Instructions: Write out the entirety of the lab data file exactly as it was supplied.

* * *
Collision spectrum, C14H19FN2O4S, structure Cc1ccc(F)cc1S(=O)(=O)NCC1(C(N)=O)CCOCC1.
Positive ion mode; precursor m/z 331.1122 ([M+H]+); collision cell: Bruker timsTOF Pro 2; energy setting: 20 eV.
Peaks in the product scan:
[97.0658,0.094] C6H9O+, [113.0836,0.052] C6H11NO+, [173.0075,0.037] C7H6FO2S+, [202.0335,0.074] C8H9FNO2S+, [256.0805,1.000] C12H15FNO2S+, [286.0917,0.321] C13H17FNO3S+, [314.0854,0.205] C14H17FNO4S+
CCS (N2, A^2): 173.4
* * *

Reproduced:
Collision spectrum, C14H19FN2O4S, structure Cc1ccc(F)cc1S(=O)(=O)NCC1(C(N)=O)CCOCC1.
Positive ion mode; precursor m/z 331.1122 ([M+H]+); collision cell: Bruker timsTOF Pro 2; energy setting: 20 eV.
Peaks in the product scan:
[97.0658,0.094] C6H9O+, [113.0836,0.052] C6H11NO+, [173.0075,0.037] C7H6FO2S+, [202.0335,0.074] C8H9FNO2S+, [256.0805,1.000] C12H15FNO2S+, [286.0917,0.321] C13H17FNO3S+, [314.0854,0.205] C14H17FNO4S+
CCS (N2, A^2): 173.4